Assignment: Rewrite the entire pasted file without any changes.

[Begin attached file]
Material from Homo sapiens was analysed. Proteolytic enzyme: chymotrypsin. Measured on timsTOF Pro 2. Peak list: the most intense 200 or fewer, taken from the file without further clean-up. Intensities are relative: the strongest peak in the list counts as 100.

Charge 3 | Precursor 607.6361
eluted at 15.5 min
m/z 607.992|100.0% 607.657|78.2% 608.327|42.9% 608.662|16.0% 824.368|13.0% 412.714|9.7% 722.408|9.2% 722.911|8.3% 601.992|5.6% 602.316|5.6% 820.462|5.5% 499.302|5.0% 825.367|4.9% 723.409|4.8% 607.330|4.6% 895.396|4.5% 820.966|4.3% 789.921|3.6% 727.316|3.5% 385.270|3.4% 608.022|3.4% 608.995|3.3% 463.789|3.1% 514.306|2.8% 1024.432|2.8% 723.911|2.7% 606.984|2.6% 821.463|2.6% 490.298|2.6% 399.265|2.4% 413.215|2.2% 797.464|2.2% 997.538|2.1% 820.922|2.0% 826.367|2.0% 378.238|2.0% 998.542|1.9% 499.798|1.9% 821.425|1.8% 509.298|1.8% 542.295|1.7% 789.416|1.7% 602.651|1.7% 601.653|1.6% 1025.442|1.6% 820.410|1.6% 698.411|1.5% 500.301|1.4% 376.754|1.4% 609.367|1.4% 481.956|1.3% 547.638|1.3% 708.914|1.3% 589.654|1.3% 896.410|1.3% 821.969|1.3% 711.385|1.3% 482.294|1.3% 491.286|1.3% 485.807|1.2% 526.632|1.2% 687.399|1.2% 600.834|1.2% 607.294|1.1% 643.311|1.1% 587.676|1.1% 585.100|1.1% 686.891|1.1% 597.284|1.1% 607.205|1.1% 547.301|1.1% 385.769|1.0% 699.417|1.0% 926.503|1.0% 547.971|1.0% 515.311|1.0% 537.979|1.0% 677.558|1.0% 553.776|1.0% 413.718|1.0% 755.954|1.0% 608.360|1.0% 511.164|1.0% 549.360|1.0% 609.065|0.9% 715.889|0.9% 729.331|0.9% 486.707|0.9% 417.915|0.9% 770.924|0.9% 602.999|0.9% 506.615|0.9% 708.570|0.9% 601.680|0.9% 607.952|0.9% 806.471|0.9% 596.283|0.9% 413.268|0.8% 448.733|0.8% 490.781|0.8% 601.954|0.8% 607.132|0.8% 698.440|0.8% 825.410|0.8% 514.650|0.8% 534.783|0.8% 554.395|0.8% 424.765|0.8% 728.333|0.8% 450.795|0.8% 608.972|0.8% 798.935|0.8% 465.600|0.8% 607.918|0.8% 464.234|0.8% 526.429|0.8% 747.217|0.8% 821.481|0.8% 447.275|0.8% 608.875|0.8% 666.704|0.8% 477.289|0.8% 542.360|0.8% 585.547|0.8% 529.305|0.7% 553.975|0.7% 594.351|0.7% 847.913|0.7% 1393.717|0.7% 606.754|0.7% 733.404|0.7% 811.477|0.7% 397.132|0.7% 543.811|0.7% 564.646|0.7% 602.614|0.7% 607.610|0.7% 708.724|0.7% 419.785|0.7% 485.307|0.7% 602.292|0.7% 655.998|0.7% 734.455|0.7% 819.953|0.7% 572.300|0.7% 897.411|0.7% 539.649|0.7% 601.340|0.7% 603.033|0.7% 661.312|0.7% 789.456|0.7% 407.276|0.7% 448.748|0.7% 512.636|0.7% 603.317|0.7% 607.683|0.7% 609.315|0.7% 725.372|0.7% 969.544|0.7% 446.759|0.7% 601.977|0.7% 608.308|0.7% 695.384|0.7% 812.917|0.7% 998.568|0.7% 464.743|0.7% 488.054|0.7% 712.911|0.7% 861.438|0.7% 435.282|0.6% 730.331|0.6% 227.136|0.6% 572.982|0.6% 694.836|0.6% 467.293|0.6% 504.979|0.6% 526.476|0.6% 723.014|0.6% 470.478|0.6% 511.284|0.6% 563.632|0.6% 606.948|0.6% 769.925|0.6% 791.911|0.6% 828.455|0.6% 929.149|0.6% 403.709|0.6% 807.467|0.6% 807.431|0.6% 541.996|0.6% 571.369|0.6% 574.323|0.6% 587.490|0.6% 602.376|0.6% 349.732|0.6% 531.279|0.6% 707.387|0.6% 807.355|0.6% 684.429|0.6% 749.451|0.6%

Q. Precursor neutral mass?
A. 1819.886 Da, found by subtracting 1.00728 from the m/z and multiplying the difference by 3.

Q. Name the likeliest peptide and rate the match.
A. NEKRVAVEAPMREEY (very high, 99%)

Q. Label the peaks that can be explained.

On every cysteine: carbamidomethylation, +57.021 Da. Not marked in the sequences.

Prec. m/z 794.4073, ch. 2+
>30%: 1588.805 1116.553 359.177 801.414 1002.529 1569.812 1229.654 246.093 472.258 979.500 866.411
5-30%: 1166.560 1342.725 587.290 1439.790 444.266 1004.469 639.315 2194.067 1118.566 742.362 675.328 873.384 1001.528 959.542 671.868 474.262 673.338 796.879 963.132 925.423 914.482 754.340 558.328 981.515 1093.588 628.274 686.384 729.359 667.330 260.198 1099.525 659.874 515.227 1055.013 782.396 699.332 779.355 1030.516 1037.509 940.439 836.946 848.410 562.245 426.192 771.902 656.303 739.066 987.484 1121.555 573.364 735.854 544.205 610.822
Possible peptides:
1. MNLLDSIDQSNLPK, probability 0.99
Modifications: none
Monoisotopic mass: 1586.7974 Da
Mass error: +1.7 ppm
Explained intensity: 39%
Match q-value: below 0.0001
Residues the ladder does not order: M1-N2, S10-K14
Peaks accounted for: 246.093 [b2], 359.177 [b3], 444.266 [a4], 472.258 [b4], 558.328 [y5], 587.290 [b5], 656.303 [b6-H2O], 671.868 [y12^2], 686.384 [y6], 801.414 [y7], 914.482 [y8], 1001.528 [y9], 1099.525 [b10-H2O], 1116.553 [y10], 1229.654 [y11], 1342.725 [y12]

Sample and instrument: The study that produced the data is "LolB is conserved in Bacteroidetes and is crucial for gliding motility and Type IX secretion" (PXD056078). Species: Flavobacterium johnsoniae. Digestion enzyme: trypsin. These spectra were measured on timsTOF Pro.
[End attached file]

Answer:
Material from Homo sapiens was analysed. Proteolytic enzyme: chymotrypsin. Measured on timsTOF Pro 2. Peak list: the most intense 200 or fewer, taken from the file without further clean-up. Intensities are relative: the strongest peak in the list counts as 100.

Charge 3 | Precursor 607.6361
eluted at 15.5 min
m/z 607.992|100.0% 607.657|78.2% 608.327|42.9% 608.662|16.0% 824.368|13.0% 412.714|9.7% 722.408|9.2% 722.911|8.3% 601.992|5.6% 602.316|5.6% 820.462|5.5% 499.302|5.0% 825.367|4.9% 723.409|4.8% 607.330|4.6% 895.396|4.5% 820.966|4.3% 789.921|3.6% 727.316|3.5% 385.270|3.4% 608.022|3.4% 608.995|3.3% 463.789|3.1% 514.306|2.8% 1024.432|2.8% 723.911|2.7% 606.984|2.6% 821.463|2.6% 490.298|2.6% 399.265|2.4% 413.215|2.2% 797.464|2.2% 997.538|2.1% 820.922|2.0% 826.367|2.0% 378.238|2.0% 998.542|1.9% 499.798|1.9% 821.425|1.8% 509.298|1.8% 542.295|1.7% 789.416|1.7% 602.651|1.7% 601.653|1.6% 1025.442|1.6% 820.410|1.6% 698.411|1.5% 500.301|1.4% 376.754|1.4% 609.367|1.4% 481.956|1.3% 547.638|1.3% 708.914|1.3% 589.654|1.3% 896.410|1.3% 821.969|1.3% 711.385|1.3% 482.294|1.3% 491.286|1.3% 485.807|1.2% 526.632|1.2% 687.399|1.2% 600.834|1.2% 607.294|1.1% 643.311|1.1% 587.676|1.1% 585.100|1.1% 686.891|1.1% 597.284|1.1% 607.205|1.1% 547.301|1.1% 385.769|1.0% 699.417|1.0% 926.503|1.0% 547.971|1.0% 515.311|1.0% 537.979|1.0% 677.558|1.0% 553.776|1.0% 413.718|1.0% 755.954|1.0% 608.360|1.0% 511.164|1.0% 549.360|1.0% 609.065|0.9% 715.889|0.9% 729.331|0.9% 486.707|0.9% 417.915|0.9% 770.924|0.9% 602.999|0.9% 506.615|0.9% 708.570|0.9% 601.680|0.9% 607.952|0.9% 806.471|0.9% 596.283|0.9% 413.268|0.8% 448.733|0.8% 490.781|0.8% 601.954|0.8% 607.132|0.8% 698.440|0.8% 825.410|0.8% 514.650|0.8% 534.783|0.8% 554.395|0.8% 424.765|0.8% 728.333|0.8% 450.795|0.8% 608.972|0.8% 798.935|0.8% 465.600|0.8% 607.918|0.8% 464.234|0.8% 526.429|0.8% 747.217|0.8% 821.481|0.8% 447.275|0.8% 608.875|0.8% 666.704|0.8% 477.289|0.8% 542.360|0.8% 585.547|0.8% 529.305|0.7% 553.975|0.7% 594.351|0.7% 847.913|0.7% 1393.717|0.7% 606.754|0.7% 733.404|0.7% 811.477|0.7% 397.132|0.7% 543.811|0.7% 564.646|0.7% 602.614|0.7% 607.610|0.7% 708.724|0.7% 419.785|0.7% 485.307|0.7% 602.292|0.7% 655.998|0.7% 734.455|0.7% 819.953|0.7% 572.300|0.7% 897.411|0.7% 539.649|0.7% 601.340|0.7% 603.033|0.7% 661.312|0.7% 789.456|0.7% 407.276|0.7% 448.748|0.7% 512.636|0.7% 603.317|0.7% 607.683|0.7% 609.315|0.7% 725.372|0.7% 969.544|0.7% 446.759|0.7% 601.977|0.7% 608.308|0.7% 695.384|0.7% 812.917|0.7% 998.568|0.7% 464.743|0.7% 488.054|0.7% 712.911|0.7% 861.438|0.7% 435.282|0.6% 730.331|0.6% 227.136|0.6% 572.982|0.6% 694.836|0.6% 467.293|0.6% 504.979|0.6% 526.476|0.6% 723.014|0.6% 470.478|0.6% 511.284|0.6% 563.632|0.6% 606.948|0.6% 769.925|0.6% 791.911|0.6% 828.455|0.6% 929.149|0.6% 403.709|0.6% 807.467|0.6% 807.431|0.6% 541.996|0.6% 571.369|0.6% 574.323|0.6% 587.490|0.6% 602.376|0.6% 349.732|0.6% 531.279|0.6% 707.387|0.6% 807.355|0.6% 684.429|0.6% 749.451|0.6%

Q. Precursor neutral mass?
A. 1819.886 Da, found by subtracting 1.00728 from the m/z and multiplying the difference by 3.

Q. Name the likeliest peptide and rate the match.
A. NEKRVAVEAPMREEY (very high, 99%)

Q. Label the peaks that can be explained.

On every cysteine: carbamidomethylation, +57.021 Da. Not marked in the sequences.

Prec. m/z 794.4073, ch. 2+
>30%: 1588.805 1116.553 359.177 801.414 1002.529 1569.812 1229.654 246.093 472.258 979.500 866.411
5-30%: 1166.560 1342.725 587.290 1439.790 444.266 1004.469 639.315 2194.067 1118.566 742.362 675.328 873.384 1001.528 959.542 671.868 474.262 673.338 796.879 963.132 925.423 914.482 754.340 558.328 981.515 1093.588 628.274 686.384 729.359 667.330 260.198 1099.525 659.874 515.227 1055.013 782.396 699.332 779.355 1030.516 1037.509 940.439 836.946 848.410 562.245 426.192 771.902 656.303 739.066 987.484 1121.555 573.364 735.854 544.205 610.822
Possible peptides:
1. MNLLDSIDQSNLPK, probability 0.99
Modifications: none
Monoisotopic mass: 1586.7974 Da
Mass error: +1.7 ppm
Explained intensity: 39%
Match q-value: below 0.0001
Residues the ladder does not order: M1-N2, S10-K14
Peaks accounted for: 246.093 [b2], 359.177 [b3], 444.266 [a4], 472.258 [b4], 558.328 [y5], 587.290 [b5], 656.303 [b6-H2O], 671.868 [y12^2], 686.384 [y6], 801.414 [y7], 914.482 [y8], 1001.528 [y9], 1099.525 [b10-H2O], 1116.553 [y10], 1229.654 [y11], 1342.725 [y12]

Sample and instrument: The study that produced the data is "LolB is conserved in Bacteroidetes and is crucial for gliding motility and Type IX secretion" (PXD056078). Species: Flavobacterium johnsoniae. Digestion enzyme: trypsin. These spectra were measured on timsTOF Pro.